Victorian Slang of the Week – Gander month

Today, a slang phrase that actually rather shocked me. In 1865, what was good for the gander wasn’t good for the goose.

GANDER MONTH, the period when the monthly nurse is in the ascendancy, and the husband has to shift for himself.

The Slang Dictionary, 1865

The Slang Dictionary, 1865

This refers to the four weeks “lying-in period” following childbirth, when the new mother was kept in confinement to recover. And when the poor neglected husband of the house was allowed to go and seek his fun elsewhere for the duration.

Grose’s “Dictionary of the Vulgar Tongue” from 1811 also refers to it, describing it as the time when “husbands plead a sort of indulgence in matters of gallantry”.

Although later, elsewhere, E. Cobham Brewer’s “Dictionary of Phrase and Fable” from 1898 gives it a much milder description, as a time when the husband is ignored or, rather, – “…the master is made a goose of.” Possibly the meaning of the phrase had changed by that point and attitudes had changed.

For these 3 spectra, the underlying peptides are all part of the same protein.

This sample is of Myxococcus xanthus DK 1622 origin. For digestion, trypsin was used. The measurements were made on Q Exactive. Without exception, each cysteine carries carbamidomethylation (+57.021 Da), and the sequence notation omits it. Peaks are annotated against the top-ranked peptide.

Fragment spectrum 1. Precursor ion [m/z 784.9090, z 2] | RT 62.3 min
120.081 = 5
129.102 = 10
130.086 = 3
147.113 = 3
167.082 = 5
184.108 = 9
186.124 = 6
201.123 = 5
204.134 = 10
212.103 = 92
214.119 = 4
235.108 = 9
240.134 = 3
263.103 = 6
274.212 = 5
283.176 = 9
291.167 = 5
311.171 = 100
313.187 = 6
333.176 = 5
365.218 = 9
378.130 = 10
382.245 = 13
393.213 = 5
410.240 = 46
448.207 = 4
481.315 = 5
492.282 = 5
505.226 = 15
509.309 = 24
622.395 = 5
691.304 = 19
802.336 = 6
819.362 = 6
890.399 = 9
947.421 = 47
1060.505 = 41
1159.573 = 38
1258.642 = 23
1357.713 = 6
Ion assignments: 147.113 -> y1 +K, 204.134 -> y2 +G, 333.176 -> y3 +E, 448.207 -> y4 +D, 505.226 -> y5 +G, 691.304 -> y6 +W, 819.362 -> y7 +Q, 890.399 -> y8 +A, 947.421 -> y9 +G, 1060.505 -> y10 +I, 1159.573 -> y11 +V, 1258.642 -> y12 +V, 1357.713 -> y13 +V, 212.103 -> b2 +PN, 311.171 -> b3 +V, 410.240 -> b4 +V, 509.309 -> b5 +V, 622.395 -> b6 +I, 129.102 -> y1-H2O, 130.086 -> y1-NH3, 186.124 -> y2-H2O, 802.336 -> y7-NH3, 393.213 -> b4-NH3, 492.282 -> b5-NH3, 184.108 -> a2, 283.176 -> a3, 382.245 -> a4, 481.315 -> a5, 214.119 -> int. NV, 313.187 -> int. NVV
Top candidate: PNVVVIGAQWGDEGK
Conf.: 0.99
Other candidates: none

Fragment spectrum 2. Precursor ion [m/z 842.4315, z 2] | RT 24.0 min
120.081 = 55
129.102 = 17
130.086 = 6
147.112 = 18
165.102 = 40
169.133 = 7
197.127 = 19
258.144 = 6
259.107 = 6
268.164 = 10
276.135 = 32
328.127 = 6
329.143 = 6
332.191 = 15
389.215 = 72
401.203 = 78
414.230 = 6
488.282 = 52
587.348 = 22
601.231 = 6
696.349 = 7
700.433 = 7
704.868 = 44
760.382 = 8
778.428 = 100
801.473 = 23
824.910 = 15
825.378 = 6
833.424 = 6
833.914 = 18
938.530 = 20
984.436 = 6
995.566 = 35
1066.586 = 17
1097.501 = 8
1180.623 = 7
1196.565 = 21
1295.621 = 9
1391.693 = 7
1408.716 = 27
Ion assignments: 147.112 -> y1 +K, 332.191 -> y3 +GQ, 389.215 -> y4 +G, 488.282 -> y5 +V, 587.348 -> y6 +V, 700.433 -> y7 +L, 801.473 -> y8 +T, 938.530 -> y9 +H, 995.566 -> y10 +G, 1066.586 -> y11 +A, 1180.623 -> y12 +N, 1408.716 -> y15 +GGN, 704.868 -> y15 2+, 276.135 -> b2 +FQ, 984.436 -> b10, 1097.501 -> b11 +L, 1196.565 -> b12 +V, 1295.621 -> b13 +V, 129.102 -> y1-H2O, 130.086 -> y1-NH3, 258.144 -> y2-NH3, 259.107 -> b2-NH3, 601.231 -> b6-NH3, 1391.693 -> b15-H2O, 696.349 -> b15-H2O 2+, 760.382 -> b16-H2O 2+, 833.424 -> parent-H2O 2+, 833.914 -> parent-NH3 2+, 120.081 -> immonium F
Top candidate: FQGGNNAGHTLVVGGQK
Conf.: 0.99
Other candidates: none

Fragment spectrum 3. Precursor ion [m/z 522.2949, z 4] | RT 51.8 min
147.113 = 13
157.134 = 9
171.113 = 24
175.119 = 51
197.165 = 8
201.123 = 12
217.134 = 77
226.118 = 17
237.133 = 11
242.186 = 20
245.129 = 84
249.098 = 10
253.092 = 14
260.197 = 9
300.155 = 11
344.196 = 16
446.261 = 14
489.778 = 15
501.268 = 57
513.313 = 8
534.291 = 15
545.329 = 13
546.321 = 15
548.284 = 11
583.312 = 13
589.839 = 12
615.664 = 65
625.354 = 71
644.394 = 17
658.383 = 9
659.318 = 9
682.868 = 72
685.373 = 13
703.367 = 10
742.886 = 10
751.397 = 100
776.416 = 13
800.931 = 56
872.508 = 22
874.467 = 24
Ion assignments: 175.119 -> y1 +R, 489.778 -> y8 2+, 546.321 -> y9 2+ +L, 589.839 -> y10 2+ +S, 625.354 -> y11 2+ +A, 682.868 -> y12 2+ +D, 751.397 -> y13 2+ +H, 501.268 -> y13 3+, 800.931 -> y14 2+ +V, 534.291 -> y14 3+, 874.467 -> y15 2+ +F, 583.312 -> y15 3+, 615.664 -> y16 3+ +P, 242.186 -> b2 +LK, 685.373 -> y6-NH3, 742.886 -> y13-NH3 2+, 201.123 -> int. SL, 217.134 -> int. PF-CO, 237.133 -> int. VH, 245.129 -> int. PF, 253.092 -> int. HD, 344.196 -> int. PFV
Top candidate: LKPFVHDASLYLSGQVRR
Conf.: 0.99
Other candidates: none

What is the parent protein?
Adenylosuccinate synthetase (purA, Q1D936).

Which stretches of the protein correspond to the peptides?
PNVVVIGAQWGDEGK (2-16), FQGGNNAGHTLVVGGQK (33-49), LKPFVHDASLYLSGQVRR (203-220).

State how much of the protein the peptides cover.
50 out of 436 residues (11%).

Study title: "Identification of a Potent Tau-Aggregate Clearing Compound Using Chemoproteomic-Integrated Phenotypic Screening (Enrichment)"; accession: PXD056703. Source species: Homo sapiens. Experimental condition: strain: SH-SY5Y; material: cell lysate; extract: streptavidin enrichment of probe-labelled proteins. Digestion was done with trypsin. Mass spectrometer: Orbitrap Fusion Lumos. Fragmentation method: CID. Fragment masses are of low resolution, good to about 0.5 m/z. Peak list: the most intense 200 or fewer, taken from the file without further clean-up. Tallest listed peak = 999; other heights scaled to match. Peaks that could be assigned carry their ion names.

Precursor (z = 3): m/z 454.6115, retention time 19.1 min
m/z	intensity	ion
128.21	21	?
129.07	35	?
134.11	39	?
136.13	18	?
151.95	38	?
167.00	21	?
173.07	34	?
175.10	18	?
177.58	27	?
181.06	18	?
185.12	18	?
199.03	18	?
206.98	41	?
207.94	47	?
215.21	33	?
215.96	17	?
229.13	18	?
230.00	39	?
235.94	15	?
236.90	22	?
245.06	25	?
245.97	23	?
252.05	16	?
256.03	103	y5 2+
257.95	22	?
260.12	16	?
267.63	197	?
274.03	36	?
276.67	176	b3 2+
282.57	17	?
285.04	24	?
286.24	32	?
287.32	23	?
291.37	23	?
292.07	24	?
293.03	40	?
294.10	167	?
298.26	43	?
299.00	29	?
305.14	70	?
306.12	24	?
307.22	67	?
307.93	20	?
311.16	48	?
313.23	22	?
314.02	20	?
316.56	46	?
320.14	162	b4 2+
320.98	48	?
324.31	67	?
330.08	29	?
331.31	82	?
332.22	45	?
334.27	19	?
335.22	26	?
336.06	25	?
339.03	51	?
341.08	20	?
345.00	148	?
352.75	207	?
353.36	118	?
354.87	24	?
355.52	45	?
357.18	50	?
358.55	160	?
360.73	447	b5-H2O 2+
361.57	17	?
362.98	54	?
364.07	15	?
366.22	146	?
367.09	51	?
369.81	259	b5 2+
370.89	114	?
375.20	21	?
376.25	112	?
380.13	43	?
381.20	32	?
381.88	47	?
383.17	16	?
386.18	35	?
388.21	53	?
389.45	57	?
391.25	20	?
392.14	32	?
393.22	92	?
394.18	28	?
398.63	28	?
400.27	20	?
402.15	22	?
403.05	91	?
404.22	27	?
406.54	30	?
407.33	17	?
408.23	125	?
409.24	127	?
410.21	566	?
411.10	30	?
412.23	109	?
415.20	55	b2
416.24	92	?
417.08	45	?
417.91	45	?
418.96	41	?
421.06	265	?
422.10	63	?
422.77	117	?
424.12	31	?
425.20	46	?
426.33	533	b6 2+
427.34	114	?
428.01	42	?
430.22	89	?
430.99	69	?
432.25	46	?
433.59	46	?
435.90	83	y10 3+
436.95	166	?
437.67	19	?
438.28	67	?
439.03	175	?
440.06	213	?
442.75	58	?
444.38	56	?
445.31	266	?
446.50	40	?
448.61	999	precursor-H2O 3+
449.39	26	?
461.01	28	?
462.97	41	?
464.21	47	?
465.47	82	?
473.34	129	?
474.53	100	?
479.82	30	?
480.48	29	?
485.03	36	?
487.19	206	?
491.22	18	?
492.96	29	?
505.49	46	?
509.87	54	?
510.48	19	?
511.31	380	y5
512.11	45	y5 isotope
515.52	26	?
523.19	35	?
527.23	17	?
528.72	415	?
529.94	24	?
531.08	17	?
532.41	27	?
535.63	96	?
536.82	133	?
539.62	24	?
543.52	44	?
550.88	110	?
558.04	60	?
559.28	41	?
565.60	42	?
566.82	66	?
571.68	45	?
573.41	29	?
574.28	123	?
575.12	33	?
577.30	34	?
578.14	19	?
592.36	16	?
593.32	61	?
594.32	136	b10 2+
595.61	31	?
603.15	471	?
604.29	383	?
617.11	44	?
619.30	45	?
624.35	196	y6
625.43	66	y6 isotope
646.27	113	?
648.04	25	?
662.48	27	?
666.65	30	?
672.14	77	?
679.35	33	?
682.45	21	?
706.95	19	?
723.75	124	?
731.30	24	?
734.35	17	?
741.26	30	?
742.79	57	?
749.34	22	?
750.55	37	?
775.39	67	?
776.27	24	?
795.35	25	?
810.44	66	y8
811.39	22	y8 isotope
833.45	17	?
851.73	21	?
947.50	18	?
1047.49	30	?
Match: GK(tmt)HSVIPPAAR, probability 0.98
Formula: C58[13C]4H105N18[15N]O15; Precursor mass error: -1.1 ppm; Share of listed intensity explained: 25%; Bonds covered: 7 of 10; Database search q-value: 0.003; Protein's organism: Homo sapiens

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3 Responses

  1. Andrew says:

    Essentially a hall pass, that lasts a month

  1. September 8, 2014

    […] I came across Gallimaufry a few weeks back, while putting together my post on Gander-month, as it’s on the same page of The Slang Dictionary of 1865 – […]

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